Ethics Question of the Month - October 2019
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Lawyer A is an attorney in a West Texas county . He knows all the lawyers and judges in the county, including the lone District Court judge, Judge B, who was a college roommate and has remained a close friend.
Lawyer A tried a case in Judge B’s court representing Client C, who was rendered paraplegic by an accident while working as a subcontractor on a construction project. Lawyer A sued the General Contractor on behalf of Client C, his wife, and their three young children. The jury failed to find that the General Contractor exercised or retained control over Client C, but it did find $18 million in damages.
Applying Chapter 95 of the Civil Practice & Remedies Code, Judge B signed a take-nothing judgment in favor of the General Contractor. Lawyer A filed a lengthy motion for new trial challenging the jury’s failure to find control by the General Contractor, with extensive quotations from the trial transcript.
While the motion was pending, Lawyer A and Judge B attended a birthday party for a mutual friend at his ranch. When they found themselves alone at the keg, Judge B said, “I spent the day poring over your motion for new trial. You did a solid job on that. Gave me a lot to think about. This one won’t be easy.”
Lawyer A responded, “I appreciate that. Just trying to do the best job I can do for my clients. This means everything to them.”
Judge B replied, “Of course it does, I get that. But you know I’m going to have to do what I think is right.”
Lawyer A responded, “You always do. That’s what I respect about you.” They did not speak again the rest of the evening.
With respect to the rules prohibiting ex parte conversations, which is most accurate?
A: Neither violated the rules, this was a harmless social conversation.
B. Both Lawyer A and Judge B violated the rules.
C. Judge B violated the rules, but Lawyer A did nothing improper.
D. Judge B did nothing wrong because he was not addressing the merits of the pending matter, but Lawyer A violated the rules by trying to influence Judge B.
Lawyer A’s conduct is governed by Rule 3.05(b) of the Texas Disciplinary Rules of Professional Conduct, which says “A lawyer shall not . . communicate . . . ex parte with a tribunal for the purpose of influencing that entity or a person concerning a pending matter.” Lawyer A is a certainly a lawyer communicating ex parte with a tribunal, Judge B, about a pending matter. The question is whether he was trying to influence Judge B.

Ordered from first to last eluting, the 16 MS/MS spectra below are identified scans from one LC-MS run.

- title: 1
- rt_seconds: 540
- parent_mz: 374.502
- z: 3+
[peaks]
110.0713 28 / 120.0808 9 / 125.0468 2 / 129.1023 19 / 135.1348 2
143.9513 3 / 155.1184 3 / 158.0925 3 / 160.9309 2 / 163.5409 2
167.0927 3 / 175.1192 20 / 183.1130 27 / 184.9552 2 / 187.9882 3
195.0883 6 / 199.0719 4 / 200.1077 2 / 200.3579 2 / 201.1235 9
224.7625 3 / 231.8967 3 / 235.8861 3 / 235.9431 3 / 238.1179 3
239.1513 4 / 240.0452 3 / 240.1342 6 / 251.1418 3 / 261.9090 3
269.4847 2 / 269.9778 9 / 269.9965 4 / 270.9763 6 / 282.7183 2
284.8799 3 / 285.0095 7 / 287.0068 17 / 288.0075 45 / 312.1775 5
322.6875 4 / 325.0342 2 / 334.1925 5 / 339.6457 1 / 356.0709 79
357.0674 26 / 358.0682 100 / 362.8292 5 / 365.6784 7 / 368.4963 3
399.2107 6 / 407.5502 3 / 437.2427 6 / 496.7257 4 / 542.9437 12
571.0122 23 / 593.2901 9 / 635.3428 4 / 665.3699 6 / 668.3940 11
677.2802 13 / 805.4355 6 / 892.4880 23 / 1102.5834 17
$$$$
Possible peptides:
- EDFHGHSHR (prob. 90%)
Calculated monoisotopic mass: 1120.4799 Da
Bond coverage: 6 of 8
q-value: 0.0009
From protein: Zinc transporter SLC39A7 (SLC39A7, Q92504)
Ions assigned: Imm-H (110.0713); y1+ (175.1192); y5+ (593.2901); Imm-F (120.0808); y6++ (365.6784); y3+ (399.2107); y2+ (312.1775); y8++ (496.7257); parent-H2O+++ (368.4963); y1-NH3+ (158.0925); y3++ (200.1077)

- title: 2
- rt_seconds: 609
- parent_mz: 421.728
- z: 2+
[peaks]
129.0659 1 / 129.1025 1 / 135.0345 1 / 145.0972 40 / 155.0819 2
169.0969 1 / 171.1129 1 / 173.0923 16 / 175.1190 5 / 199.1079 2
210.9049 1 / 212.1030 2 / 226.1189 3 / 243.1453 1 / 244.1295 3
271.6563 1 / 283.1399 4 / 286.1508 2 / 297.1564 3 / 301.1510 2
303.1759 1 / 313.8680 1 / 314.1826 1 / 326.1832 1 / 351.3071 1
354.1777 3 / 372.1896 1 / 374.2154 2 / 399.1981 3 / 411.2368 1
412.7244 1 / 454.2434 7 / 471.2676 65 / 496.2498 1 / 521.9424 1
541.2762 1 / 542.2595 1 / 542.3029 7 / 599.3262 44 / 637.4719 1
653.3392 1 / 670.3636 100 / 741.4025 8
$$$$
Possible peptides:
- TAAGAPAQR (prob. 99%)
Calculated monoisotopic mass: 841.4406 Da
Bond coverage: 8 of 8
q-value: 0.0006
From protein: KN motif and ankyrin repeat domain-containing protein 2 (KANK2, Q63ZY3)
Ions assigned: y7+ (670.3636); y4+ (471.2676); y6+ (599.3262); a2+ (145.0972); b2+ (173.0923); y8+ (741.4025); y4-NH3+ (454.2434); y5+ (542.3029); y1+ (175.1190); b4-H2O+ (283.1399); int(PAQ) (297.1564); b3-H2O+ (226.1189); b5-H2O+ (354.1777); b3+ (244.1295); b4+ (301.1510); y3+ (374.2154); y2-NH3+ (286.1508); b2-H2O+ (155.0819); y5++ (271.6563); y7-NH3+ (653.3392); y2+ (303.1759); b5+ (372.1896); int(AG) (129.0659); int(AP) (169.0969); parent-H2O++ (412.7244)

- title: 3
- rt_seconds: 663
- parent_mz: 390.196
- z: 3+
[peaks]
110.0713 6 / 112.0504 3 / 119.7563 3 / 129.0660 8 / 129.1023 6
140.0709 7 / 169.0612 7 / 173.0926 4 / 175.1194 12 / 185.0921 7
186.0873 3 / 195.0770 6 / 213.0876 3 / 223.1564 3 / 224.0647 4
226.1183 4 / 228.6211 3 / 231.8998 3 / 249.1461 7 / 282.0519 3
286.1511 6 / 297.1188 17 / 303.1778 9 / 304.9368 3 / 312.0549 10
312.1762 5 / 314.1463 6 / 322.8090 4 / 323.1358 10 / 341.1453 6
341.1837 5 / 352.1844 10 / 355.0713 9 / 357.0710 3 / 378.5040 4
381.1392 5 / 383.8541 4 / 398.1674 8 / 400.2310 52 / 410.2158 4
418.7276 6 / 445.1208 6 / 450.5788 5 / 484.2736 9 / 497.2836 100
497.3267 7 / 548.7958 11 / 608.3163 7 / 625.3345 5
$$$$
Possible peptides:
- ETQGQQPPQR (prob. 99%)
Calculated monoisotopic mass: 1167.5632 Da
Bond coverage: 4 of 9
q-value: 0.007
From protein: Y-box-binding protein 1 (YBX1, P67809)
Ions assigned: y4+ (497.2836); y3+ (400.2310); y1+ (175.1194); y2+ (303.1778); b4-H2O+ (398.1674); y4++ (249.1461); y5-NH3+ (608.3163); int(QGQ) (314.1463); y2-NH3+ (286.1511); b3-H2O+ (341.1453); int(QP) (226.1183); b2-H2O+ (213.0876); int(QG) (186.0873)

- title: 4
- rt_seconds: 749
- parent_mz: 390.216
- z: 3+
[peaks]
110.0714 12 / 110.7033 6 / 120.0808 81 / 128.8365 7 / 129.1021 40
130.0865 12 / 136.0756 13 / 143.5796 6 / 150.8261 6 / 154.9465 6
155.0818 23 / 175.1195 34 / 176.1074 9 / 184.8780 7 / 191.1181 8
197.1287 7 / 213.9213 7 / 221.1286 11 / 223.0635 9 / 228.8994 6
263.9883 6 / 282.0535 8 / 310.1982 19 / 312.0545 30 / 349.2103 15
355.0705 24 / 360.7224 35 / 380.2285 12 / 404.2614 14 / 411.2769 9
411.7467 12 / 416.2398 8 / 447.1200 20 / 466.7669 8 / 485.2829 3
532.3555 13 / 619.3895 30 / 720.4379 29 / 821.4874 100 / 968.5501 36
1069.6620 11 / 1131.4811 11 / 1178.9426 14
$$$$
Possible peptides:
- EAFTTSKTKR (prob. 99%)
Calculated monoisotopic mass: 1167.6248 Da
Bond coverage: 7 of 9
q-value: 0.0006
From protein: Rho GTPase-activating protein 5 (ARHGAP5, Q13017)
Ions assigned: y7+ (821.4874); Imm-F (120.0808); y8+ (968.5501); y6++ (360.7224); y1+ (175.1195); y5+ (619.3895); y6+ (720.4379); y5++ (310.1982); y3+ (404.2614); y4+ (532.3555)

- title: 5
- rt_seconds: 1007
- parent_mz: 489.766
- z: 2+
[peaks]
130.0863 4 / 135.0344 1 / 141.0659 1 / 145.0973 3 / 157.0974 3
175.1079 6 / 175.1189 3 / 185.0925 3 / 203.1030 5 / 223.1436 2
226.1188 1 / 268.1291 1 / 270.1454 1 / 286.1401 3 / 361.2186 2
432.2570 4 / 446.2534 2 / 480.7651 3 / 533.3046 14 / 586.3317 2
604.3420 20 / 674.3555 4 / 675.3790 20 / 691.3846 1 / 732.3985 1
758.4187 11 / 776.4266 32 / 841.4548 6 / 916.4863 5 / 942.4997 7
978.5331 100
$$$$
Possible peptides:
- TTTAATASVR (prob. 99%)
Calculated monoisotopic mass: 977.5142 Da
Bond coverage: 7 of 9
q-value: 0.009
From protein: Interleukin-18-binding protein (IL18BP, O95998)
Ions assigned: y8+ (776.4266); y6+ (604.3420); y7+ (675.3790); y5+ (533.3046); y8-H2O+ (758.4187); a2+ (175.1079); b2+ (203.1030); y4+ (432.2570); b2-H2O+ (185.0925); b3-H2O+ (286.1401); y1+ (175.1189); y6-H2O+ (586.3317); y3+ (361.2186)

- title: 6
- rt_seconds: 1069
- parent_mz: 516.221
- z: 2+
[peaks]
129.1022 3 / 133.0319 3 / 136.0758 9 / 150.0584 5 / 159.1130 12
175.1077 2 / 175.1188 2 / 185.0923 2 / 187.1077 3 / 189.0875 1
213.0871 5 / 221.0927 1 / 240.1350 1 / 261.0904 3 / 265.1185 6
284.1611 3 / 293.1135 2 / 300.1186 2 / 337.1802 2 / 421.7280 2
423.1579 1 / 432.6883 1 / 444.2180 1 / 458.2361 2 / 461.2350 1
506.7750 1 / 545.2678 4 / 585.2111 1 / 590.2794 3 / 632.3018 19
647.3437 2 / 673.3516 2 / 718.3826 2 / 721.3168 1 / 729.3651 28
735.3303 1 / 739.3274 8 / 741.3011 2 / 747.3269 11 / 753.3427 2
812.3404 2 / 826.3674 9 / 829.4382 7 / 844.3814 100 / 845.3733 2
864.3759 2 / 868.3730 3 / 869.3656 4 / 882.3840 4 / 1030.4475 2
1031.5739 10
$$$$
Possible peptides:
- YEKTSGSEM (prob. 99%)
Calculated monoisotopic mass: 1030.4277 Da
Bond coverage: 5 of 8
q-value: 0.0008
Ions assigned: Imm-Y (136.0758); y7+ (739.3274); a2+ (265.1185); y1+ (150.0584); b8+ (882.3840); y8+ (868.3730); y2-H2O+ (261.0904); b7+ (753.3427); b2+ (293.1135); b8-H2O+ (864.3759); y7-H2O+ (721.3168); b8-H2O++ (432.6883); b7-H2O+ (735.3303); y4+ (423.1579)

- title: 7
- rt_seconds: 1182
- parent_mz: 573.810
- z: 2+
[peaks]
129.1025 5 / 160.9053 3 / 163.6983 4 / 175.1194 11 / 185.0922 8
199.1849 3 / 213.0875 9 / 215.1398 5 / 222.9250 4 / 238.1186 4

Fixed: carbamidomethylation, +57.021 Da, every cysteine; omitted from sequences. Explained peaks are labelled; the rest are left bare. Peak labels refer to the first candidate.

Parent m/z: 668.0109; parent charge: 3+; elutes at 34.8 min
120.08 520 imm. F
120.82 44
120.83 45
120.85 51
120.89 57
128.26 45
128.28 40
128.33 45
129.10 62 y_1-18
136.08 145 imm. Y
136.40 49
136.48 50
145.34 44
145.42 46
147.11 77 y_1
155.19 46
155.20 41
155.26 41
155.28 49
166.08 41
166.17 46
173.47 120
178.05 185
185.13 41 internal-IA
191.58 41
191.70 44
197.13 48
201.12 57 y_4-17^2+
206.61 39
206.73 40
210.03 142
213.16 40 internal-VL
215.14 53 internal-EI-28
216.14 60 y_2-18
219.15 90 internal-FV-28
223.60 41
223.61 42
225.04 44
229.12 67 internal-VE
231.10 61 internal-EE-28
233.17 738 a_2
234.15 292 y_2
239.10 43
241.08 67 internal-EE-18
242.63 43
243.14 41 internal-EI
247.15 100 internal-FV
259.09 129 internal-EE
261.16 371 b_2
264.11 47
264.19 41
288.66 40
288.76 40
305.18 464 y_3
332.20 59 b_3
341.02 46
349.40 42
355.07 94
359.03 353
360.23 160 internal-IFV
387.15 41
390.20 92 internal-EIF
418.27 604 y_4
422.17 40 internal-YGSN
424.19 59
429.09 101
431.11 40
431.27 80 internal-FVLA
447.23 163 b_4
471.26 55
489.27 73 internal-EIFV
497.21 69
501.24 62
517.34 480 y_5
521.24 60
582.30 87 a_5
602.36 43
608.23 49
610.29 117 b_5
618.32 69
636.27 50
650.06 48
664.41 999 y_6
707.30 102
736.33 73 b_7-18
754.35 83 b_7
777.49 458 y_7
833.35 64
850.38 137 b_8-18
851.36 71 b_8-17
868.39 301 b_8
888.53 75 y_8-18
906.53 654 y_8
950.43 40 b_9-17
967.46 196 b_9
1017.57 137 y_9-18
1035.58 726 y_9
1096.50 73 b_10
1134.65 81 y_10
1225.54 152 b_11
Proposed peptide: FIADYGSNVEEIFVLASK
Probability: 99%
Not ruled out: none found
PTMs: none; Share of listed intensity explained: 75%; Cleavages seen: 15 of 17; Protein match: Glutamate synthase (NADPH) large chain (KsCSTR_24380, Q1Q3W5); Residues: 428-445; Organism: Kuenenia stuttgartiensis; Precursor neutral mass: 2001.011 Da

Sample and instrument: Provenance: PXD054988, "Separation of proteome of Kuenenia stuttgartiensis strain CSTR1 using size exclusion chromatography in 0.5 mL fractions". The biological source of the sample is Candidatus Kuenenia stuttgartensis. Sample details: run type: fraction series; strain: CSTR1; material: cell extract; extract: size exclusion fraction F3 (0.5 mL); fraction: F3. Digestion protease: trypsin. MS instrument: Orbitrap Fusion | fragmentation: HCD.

If Lawyer A had merely acknowledged the compliment and made a general comment about doing the best he can do, there would be no violation. The tricky part is his offhand comment that, “This means everything to them.” This sounds as if he is trying to engender sympathy while urging the judge to rule based on the economic hardship to this family, rather than on the merits of the control argument. On the other hand, after sitting through the trial, the judge has probably heard extensive evidence of the family’s hardships and is aware that personal injury cases are often an all-or-nothing proposition for the injured party. So nothing in this remark tells the judge anything he does not already know or reveals any off-the-record information to nudge him toward a ruling.
The remark would have been far worse if the lawyer had injected something about his own financial situation relative to this case. Imagine he had said something like, “Well you know I have this on a contingency fee, and if you don’t grant a new trial I not only don’t earn a penny, I lose about $250,000 in expenses. And you know I’m going through a divorce and she is cleaning me out, so I really need this one.” There may be some implied nobility in speaking up for his client, but certainly not when he is speaking of his own interests.
Nevertheless, Lawyer A should not have said anything that could be even remotely construed as trying to influence Judge B. The comment about the importance of this matter to Client C and his family certainly falls into that category.
Or to put it another way, Lawyer A may have genuinely felt he did not do anything improper, but you can bet that his opposing counsel would have a far different view, were she to find out about it.
As for Judge B, Canon 3.B(8) of the Texas Code of Judicial Conduct provides, “A judge shall not initiate, permit, or consider ex parte communications or other communications made to the judge outside the presence of the parties . . . concerning the merits of a pending or impending judicial proceeding.” Judge B definitely initiated a communication outside the presence of all the parties. The question is whether the communication was “concerning the merits” of the pending case.
The judge mentioned a critical pending motion, mentioned that he was conflicted about how to rule, and made a general comment about what would guide his ruling. That’s certainly closer to being about the merits than if Judge B simply said, “It was good to have you in my court last month.” On the other hand, the violation would be even more clear-cut if Judge B had said, “I’m almost persuaded by your argument on the actual exercise of control, but how do you overcome the foreman’s testimony?”
Clearly, however, the Judge does not need to mention a specific argument for a communication to be “concerning the merits.” And even if the Judge’s own comments did not address specific arguments, his comments could be construed as an invitation for Lawyer A to discuss the merits—which would clearly be improper.
Judge B should not have initiated a conversation about his ruling on this critical pending motion without both lawyers present. Lawyer A should have said nothing more about the case in response.
Posted: 9/27/2019 12:00:00 AM by
TCLE Editor | with 0 comments